Julian Agyeman

Speaker: Climate Change & Sustainability

Julian Agyeman is a professor of urban and environmental policy and planning a Tufts University. He is the originator of the concept of "just sustainabilities," the full integration of social justice and sustainability, defined as "the need to ensure a better quality of life for all, now and in the future, in a just and equitable manner, whilst living within the limits of supporting ecosystems."

He is an environmental social scientist who thrives at the boarders and the intersections of a wide range of knowledge and methodologies and utilizes these in creative and original ways. His research interests critically explore some aspect(s) of the complex and embedded relations between humans and the environment, whether mediated by institutions or social movement organizations, and the effects of this on public policy and planning processes and outcomes, particularly in relation to notions of justice and equity.

He is co-founder and editor-in-chief of the international journal Local Environment: The International Journal of Justice and Sustainability. With over 160 publications, his recent books include Cultivating Food Justice: Race, Class, and Sustainability (MIT Press 2011), Introducing Just Sustainabilities: Policy, Planning, and Practice (Zed Books 2013) and Incomplete Streets: Processes, Practices, and Possibilities (Routledge 2014).

Julian Agyeman is a professor of urban and environmental policy and planning a Tufts University. He is the originator of the concept of "just sustainabilities," the full integration of social justice and sustainability, defined as "the need to ensure a better quality of life for all, now and in the future, in a just and equitable manner, whilst living within the limits of supporting ecosystems."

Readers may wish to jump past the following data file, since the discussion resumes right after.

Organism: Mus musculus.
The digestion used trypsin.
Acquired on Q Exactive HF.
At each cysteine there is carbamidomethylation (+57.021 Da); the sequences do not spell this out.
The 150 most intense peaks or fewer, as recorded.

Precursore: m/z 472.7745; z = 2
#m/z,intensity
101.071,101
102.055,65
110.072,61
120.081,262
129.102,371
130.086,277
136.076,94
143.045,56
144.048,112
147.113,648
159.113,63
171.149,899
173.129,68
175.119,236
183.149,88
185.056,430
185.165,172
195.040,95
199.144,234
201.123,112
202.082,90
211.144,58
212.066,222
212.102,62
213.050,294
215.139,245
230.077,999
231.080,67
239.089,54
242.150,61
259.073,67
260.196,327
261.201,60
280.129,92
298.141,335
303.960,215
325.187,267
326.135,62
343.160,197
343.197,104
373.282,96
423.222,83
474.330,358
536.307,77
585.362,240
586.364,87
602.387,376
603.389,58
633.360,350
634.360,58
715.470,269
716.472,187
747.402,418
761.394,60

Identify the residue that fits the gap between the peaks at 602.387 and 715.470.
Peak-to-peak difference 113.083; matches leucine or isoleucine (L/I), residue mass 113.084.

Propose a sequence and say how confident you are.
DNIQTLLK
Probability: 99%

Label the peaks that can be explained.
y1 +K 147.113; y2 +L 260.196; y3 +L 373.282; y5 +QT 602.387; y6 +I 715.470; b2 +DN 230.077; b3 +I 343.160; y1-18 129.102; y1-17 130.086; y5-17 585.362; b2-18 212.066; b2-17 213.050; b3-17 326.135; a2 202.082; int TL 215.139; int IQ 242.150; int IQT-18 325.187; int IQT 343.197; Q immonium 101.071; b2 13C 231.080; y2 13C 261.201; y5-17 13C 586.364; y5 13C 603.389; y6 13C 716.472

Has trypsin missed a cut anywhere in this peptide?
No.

He is an environmental social scientist who thrives at the boarders and the intersections of a wide range of knowledge and methodologies and utilizes these in creative and original ways. His research interests critically explore some aspect(s) of the complex and embedded relations between humans and the environment, whether mediated by institutions or social movement organizations, and the effects of this on public policy and planning processes and outcomes, particularly in relation to notions of justice and equity.

He is co-founder and editor-in-chief of the international journal Local Environment: The International Journal of Justice and Sustainability. With over 160 publications, his recent books include Cultivating Food Justice: Race, Class, and Sustainability (MIT Press 2011), Introducing Just Sustainabilities: Policy, Planning, and Practice (Zed Books 2013) and Incomplete Streets: Processes, Practices, and Possibilities (Routledge 2014).